Father-in-law looks around his office for some missing papers, which Lee Chi hasn’t seen. He isn’t too worried, saying that they’re not important documents, but why do I have a sinking feeling about this?
Ah, because Kang-rim’s behind it. He takes the stolen document and waves his hand over it, absorbing the text. Oh no, is he using that as a handwriting sample? Eek!
He then “deposits” those characters onto a fresh scroll, producing what is probably a very incriminating document. Uh-oh…
A message is delivered to the deputy editor, whose eyes widen in alarm—it’s a ransom note. His fiancée has been taken, and when he arrives to confront the blackmailer, he finds Kang-rim there with orders at the ready: If the deputy editor wants to see his sweetheart again, he’ll do as he’s told.
At least Woo-chi has a different info stream, because he hears about his deputy editor’s fiancée disappearing from Hye-ryung. Her errand service had been approached by the woman’s servant, who begged for help in finding the young lady. What’s curious is how quiet the whole matter has been—the couple is reportedly wildly in love, and yet he’s made no mention of such a huge issue.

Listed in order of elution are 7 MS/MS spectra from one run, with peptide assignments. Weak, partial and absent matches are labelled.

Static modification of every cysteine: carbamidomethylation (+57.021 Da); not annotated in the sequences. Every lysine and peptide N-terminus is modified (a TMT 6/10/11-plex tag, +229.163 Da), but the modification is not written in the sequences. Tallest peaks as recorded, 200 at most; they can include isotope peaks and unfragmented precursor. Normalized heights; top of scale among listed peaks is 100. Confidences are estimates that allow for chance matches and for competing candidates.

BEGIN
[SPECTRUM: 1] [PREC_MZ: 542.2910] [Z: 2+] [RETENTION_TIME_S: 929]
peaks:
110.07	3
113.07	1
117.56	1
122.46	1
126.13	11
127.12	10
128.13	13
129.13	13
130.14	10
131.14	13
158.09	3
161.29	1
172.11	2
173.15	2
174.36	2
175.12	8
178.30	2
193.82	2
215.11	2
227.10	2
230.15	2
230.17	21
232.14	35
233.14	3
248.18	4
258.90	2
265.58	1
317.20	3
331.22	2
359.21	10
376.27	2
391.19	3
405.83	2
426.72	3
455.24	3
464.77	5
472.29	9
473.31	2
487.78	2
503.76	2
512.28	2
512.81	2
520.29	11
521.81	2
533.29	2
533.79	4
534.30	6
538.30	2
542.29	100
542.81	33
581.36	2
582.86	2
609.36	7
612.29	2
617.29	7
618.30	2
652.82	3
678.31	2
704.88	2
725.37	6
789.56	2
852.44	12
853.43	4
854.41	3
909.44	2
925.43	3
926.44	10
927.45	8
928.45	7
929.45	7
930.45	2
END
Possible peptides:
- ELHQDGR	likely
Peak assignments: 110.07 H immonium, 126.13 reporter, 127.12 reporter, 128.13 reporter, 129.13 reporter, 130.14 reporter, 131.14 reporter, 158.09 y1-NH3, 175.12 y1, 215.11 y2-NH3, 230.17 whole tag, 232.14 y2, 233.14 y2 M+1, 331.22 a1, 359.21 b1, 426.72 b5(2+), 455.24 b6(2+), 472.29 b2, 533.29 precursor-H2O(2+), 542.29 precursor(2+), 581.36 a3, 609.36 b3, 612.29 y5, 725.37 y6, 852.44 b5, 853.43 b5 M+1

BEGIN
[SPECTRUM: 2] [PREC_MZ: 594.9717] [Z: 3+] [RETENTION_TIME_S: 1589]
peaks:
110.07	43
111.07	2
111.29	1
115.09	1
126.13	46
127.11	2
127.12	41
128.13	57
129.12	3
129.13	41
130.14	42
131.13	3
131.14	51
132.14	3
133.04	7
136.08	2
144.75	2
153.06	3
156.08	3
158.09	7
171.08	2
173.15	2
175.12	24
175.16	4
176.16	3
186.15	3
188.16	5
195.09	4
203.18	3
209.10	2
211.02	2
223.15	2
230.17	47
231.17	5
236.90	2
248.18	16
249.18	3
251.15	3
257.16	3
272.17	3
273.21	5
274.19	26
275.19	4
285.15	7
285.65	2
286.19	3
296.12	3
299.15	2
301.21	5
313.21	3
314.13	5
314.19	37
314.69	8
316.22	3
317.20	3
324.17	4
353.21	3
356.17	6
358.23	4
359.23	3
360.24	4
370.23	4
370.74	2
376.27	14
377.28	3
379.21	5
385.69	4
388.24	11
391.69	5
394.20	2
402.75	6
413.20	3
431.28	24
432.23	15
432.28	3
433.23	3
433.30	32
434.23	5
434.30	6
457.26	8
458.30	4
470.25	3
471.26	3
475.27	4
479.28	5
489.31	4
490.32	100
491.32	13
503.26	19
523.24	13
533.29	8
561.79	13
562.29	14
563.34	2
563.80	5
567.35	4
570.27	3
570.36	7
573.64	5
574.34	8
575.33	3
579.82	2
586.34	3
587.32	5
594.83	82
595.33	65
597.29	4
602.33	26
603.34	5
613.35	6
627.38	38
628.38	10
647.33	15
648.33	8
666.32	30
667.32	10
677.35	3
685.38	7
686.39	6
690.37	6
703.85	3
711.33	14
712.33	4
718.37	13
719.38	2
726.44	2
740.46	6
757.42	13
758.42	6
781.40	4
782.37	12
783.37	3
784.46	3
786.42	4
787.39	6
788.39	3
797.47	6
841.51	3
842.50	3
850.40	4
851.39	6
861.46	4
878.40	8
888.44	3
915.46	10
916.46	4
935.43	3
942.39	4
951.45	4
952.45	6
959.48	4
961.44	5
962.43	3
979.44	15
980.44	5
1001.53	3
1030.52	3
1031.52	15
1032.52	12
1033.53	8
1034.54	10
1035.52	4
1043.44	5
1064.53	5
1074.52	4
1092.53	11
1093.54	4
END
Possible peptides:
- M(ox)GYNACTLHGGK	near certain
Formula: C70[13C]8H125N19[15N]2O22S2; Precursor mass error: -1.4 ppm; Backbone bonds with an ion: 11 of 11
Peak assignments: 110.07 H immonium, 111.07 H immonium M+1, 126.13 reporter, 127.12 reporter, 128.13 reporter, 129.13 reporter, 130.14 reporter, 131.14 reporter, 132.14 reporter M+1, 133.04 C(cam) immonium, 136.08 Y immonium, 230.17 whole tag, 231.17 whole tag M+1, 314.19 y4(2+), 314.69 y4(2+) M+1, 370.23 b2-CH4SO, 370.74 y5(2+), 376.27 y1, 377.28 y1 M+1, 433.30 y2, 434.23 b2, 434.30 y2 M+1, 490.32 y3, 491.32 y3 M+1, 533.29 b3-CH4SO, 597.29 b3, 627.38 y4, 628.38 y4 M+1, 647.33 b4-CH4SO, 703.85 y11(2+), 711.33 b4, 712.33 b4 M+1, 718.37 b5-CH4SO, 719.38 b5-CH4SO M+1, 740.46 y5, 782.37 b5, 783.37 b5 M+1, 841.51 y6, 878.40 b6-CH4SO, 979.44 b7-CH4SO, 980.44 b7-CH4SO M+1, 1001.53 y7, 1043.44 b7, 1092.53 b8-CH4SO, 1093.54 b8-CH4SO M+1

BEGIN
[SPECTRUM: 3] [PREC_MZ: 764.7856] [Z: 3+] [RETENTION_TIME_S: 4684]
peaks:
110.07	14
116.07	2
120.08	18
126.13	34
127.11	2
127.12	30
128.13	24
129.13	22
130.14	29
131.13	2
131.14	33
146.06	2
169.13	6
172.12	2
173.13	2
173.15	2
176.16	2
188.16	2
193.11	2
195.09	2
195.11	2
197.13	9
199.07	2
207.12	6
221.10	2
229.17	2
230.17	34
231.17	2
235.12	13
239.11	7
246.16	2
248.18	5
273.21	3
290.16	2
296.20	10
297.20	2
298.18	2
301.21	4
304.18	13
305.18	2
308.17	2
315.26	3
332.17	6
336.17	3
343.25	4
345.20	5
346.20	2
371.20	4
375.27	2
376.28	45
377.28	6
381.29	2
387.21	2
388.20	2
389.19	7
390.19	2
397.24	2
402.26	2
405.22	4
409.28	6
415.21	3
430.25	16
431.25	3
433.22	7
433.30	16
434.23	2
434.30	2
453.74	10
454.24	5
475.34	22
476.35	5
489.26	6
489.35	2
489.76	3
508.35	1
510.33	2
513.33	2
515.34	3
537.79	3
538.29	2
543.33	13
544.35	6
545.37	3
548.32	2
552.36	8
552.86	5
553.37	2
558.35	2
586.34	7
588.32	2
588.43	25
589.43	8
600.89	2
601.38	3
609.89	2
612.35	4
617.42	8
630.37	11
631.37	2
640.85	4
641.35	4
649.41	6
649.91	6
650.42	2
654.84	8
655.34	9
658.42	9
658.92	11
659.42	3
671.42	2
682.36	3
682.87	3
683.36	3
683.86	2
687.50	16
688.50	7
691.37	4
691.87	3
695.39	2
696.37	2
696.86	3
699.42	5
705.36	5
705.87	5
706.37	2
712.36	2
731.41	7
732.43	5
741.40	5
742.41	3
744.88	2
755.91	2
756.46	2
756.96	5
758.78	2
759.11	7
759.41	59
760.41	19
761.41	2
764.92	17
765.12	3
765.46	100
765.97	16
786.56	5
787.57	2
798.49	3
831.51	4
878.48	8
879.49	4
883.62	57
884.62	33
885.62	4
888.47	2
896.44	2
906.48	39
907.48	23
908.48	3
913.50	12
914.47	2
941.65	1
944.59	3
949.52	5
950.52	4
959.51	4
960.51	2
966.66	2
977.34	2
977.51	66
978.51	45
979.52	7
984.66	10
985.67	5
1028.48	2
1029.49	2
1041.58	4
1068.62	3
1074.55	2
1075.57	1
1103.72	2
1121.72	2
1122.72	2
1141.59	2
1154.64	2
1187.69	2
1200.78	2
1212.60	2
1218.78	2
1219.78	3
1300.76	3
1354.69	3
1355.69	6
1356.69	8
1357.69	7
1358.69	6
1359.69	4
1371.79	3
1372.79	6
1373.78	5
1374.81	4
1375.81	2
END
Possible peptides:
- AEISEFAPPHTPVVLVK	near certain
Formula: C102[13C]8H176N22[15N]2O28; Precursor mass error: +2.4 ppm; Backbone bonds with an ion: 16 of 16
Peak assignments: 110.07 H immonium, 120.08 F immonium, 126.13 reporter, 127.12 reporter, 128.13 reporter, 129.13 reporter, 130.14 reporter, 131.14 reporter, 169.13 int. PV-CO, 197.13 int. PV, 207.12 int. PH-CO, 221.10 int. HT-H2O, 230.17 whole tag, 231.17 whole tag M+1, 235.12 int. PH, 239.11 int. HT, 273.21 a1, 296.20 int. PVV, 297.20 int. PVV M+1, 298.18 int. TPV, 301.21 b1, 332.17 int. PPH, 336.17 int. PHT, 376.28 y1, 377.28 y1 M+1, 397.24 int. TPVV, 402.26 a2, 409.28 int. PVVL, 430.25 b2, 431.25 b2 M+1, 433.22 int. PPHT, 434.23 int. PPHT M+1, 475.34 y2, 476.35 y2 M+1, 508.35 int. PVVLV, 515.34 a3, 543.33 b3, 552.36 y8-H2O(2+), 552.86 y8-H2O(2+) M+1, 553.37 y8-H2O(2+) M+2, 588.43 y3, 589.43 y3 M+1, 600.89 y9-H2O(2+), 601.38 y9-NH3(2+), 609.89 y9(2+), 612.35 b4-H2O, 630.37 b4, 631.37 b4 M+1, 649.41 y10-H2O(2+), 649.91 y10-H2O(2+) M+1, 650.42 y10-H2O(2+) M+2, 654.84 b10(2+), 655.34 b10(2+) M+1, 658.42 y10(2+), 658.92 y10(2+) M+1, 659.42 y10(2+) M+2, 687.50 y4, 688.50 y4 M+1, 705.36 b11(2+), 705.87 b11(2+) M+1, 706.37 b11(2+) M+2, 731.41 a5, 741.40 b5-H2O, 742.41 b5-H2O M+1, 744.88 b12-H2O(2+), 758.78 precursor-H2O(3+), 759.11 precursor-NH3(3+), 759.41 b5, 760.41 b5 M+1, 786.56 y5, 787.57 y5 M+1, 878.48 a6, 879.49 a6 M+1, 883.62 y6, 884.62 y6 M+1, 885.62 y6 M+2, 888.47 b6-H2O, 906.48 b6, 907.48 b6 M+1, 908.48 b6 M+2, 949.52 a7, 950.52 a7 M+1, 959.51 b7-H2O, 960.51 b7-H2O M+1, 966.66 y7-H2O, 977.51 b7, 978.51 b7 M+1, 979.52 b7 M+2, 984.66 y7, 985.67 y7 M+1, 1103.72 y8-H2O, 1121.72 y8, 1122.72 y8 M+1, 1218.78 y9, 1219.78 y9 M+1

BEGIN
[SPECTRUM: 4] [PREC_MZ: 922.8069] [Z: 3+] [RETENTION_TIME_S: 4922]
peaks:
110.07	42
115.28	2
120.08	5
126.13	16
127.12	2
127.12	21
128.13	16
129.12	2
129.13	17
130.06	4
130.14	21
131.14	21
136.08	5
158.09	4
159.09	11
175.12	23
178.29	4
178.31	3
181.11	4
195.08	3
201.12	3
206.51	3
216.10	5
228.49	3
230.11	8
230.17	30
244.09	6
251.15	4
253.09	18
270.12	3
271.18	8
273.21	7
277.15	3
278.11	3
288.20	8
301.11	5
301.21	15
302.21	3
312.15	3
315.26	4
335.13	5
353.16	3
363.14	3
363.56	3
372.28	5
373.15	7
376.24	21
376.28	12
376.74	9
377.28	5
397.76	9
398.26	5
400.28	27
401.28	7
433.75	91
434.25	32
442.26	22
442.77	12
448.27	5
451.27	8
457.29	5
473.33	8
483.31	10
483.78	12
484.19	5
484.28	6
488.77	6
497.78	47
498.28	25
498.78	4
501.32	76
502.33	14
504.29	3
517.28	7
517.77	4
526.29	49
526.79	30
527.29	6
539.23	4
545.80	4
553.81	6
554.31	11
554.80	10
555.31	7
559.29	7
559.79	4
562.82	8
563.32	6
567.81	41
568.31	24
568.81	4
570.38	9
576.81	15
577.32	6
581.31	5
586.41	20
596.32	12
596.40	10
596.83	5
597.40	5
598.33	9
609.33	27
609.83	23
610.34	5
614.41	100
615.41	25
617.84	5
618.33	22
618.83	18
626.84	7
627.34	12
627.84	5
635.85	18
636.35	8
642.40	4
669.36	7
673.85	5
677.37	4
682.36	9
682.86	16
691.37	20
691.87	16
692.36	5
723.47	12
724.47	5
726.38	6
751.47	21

Woo-chi keeps a close eye on his deputy editor, wondering why he’s here at work acting normal instead of out searching for his fiancée. He follows him out of the office, while a certain letter is passed along furtively among various courtiers. Among the recipients is Father-in-law.
The letter must be a summons of some sort, because the recipients make their way to an out-of-the-way cottage—all while watched by the deputy editor, who hides at a distance. Uh-oh. You’re framing them in a plot, aren’t you?
Lee Chi’s on the scene as well, wondering why Father-in-law is part of the gathering… and then he spots Kang-rim in his officer disguise, lurking outside the building.